Monday 30 April 2018


If there's one thing I've learned from writing about politics, it's to avoid commenting on matters I know little or nothing about. If only "professional" pundits were so reticent. Therefore I didn't know if Amber Rudd was going to fall on her sword. After all, the impression - despite Rudd being the fourth minister to resign in six months - is that no one steps down any more if they get found out for incompetence/wrongdoing. Well, thanks to the pressure piled on by Diane Abbott, Dawn Butler and David Lammy, names conveniently written out of the scalping by celebrants of Yvette Cooper, Rudd has gone and, one hopes, the idea ministers resign when they do something wrong has reasserted itself. Boris Johnson, take note.

As news of Rudd's departure filled out social media feeds last night, there were wails of lamentation ... coming from the benches opposite. Lisa Nandy, once the great hope of the soft left argued, with a frankly laughable remark that her resignation should not be celebrated. Others were commiserating the banishment of a "liberal" from the Home Office to the back benches, in the ridiculous hope she would cause some Remain-related trouble. Yawn. Of course, we know a thing or two about liberal perfidy, but ask yourself this: what use is your liberalism when you have loyally toed the fundamentally illiberal line of your party since getting into Parliament, and without complaint implemented your boss's anti-immigrant obsessions? None whatsoever. Why the consternation? Perhaps Rudd is personable in her one-on-one meetings. Instead of getting a lackey to do it maybe she made the tea? There could even have been moments where Rudd and her "Opposition" guests grabbed a bite and nommed their baguettes over the latest LK Bennett lines (their "sun-ready" espadrilles are hotly "on-trend" at the moment, in case you didn't know). In short, the sympathy Rudd has got from Labour benches reminds us (again) that too many of our MPs feel a cosy affinity with the Tories. Luckily, that can be fixed.

Rudd is gone, but the Prime Minister remains. And despite hanging Rudd out to dry, the majority of the public blame Theresa May for the Windrush debacle. Therefore one cannot but detect a frisson of cynicism in her appointment of Sajid Javid. Reeling from accusations of indifference and racism, what better cover than the Tory who proclaimed his own disquiet over the whole affair? As the son of a working class migrant (funnily enough, the establishment media forget his time as merchant banker), May has got to be hoping he'll be better batting away the stinging criticisms. Then again, like Liberal Ambz, his record speaks for itself. He might personally empathise with Windrush cases, and undoubtedly has experienced the racism minority ethnicities in Britain have faced and continue to deal with, and yet none of it will count. The hostile environment continues, the deportations continue.

And here is the rub. The Windrush scandal has bubbled under for four years as an inevitable consequence of the direction May enthusiastically pursued at the Home Office, and chose to carry on once she became PM. Cases have trickled through constituency surgeries and correspondence with May and Rudd entered into as MPs have stuck up for those at the sharp end of these policies. And May did nothing, arrogantly assuming that the hostile atmosphere she'd spent the previous eight years stoking had created a, um, hostile atmosphere where no one gives a toss about the rights of immigrants, even if they had lived and worked here for decades. Wrong.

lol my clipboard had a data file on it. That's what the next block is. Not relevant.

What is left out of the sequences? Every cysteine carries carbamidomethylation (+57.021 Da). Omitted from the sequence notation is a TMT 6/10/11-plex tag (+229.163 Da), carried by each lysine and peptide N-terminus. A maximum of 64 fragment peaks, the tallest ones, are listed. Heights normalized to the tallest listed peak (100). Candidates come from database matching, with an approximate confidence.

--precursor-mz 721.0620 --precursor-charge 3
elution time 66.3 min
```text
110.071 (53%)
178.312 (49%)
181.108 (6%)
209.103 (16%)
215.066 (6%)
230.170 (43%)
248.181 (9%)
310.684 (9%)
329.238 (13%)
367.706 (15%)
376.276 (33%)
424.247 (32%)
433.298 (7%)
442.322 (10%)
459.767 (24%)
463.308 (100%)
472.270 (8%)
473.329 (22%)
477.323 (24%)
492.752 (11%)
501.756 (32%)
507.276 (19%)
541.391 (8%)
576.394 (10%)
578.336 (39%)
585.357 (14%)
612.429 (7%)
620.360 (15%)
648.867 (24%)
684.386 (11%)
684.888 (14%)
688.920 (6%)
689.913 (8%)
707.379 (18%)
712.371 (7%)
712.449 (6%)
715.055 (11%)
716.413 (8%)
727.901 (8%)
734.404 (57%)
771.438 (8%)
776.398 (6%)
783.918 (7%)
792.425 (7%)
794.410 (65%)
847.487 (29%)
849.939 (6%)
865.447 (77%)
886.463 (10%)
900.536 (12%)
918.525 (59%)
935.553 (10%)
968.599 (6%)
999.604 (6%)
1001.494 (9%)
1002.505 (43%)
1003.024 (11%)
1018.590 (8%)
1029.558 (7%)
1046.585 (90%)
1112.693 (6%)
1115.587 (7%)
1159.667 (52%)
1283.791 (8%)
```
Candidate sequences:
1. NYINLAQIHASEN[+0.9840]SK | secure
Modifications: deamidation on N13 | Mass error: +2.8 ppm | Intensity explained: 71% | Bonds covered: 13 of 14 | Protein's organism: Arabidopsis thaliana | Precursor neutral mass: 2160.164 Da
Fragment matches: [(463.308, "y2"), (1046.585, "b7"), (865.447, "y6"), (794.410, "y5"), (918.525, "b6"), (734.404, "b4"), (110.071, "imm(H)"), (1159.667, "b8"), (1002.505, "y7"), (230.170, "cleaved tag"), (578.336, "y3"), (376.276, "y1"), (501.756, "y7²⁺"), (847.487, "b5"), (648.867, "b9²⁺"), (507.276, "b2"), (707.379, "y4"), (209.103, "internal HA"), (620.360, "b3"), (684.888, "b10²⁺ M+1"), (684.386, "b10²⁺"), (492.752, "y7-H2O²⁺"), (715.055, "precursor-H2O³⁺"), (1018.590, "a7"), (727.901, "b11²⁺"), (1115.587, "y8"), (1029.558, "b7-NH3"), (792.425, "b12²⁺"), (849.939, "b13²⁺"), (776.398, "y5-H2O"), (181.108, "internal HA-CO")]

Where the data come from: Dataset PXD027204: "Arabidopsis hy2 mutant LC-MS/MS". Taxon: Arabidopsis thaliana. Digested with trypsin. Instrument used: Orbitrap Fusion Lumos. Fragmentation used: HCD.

Nevertheless, as crisis convulses this government of permanent crisis there is an opportunity going begging: and that is to fundamentally challenge the terms of the so-called immigration "debate". For decades, good old British divide-and-rule has differentiated between acceptable and unacceptable minorities. The Gurkhas, the "wrong Jews", young black men, the Poles, each are examples of minority ethnicities and their sub-groups who fall one side or the other of what is and what isn't deemed a good minority, a good immigrant. As appalling as the Windrush scandal is, Tory ministers have worked hard to apologise and prostrate themselves before pubic opinion. They have argued they are "good immigrants" regrettably caught up in a dragnet designed to capture people who are here illegally. The transition from Rudd to Javid won't change this one iota, and nor would it had history turned out differently and the establishment left were still in control of the Labour Party. 

Now that public opinion has glimpsed the brutalities and Kafkaesque nightmare of the immigration bureaucracy, it might provide an opening for a generalised offensive on the premises underpinning the government's and, sorry to say, the widespread antipathy toward people who come here. If "good" immigrants can be humanised in defiance of the Tories' efforts, there is the possibility the humanity could catch and the invisible, despised and reviled people hidden and exploited in the underground economy could likewise shed the dehumanising terms in which they are perceived. But only if this moment is used to make the case against immigration as a problem, that there is nothing wrong with wanting to come to Britain to build a new life, that newcomers are not to blame for the housing shortage or strain on public services, and that, in all essentials, their interests are our interests. Not in the liberal, fluffy, hand-holding way, but as our common existence as living labour exploited by the vanishingly small minority for whom the Tories represent and act for.

1 comment:

SimonB said...

Happily remembering binning those anti-immigration flyers sent by Labour HQ during the 2015 GE. My confusion about how to understand being anti-racist but understanding the "genuine concerns" of racists has now, happily, vanished now I no longer have to doublethink for the party.